Republicans are constantly urging for less government involvement in people's lives, until it becomes a moral issue, and then the more regulation, the better. And Democrats believe that they should be able to legislate everything, bending on moral issues whenever their constituents believe it right (in other words, whatever gets them elected). My political belief and my religious belief are the same. Let us not legislate or discriminate based on morals, but let God and the individual work that out. In politics, the individual should know what is right and what is wrong, based on their beliefs and the will of God. Therefore, governmental legislation on the private lives of its citizens should be very minimal. The government is there to protect, defend, and provide for its citizens, not to govern the citizen's private lives. In matters of faith, the church should not be the body that governs the personal lives of it's members, but rather God himself. The individual should know what is right and wrong based upon the word of God and should act according to the relationship that he or she has with God.

So what's my point with all this? The point being, is that, while I was driving back from work with my Christmas Carols playing, I was very happy with myself, with my faith, with the belief that God has put me here for a reason, and that there have been times in the past where if God had not had a plan for me, I wouldn't be here now. And that is enough. Enough that I shouldn't care what churches think about who I am or if they should discriminate against me for any reason. It doesn't matter. I have a relationship with God that is my own, and there is no church that can legislate that relationship. let the churches open the doors to the outcast, to the people of this world, and cease to discriminate against everyone. God has enough love for everyone, and so should we. The church's responsibility should be to provide the material (the Bible) that should guide a person in his relationship with God, and also provide knowledgeable people to help people understand the material in the Bible. There are very few teachers I have seen in church that I would have them teach me in the ways of religion and belief. Why should I have teachers instruct me in the ways of faith when their methods are more of brainwashing and of mere socialization with the students rather than a philosophical and theological examination of the ways of faith and belief.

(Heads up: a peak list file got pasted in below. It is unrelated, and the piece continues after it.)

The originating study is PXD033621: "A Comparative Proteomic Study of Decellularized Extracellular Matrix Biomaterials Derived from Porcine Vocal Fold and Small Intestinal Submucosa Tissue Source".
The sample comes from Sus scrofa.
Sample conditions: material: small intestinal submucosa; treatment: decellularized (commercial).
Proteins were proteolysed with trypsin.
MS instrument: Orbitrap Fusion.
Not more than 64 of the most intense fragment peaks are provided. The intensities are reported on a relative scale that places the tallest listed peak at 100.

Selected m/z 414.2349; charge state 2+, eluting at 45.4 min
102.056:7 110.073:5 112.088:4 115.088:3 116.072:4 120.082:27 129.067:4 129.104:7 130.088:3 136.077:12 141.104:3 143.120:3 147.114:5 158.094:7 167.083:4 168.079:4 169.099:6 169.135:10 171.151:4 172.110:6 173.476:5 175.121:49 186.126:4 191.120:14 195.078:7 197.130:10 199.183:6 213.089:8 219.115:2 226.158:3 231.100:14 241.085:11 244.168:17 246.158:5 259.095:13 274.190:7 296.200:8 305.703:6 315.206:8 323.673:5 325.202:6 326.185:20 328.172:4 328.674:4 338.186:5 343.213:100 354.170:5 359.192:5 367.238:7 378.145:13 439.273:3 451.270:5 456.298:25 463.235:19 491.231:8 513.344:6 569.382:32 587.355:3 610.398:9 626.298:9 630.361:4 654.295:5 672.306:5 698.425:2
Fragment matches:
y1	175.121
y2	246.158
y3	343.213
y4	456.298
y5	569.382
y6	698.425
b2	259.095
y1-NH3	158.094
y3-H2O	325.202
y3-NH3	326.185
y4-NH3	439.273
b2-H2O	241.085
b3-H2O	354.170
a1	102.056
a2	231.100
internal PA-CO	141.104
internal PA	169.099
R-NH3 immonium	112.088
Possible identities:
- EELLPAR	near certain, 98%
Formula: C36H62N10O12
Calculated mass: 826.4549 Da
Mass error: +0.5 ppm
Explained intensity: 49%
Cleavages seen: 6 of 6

Anyway, just some ramblings as I attempt to put together this whole Christmas feeling, separate it from the secular commercial Christmas, and define why people believe the way they believe. Especially in this world where terrorists hate the Christians, and Christians hate non-Christians, where discrimination and bigotry remains as much alive now as ever, and that's clearly not the way Christianity should be, especially now, with the peace of Christmas upon us.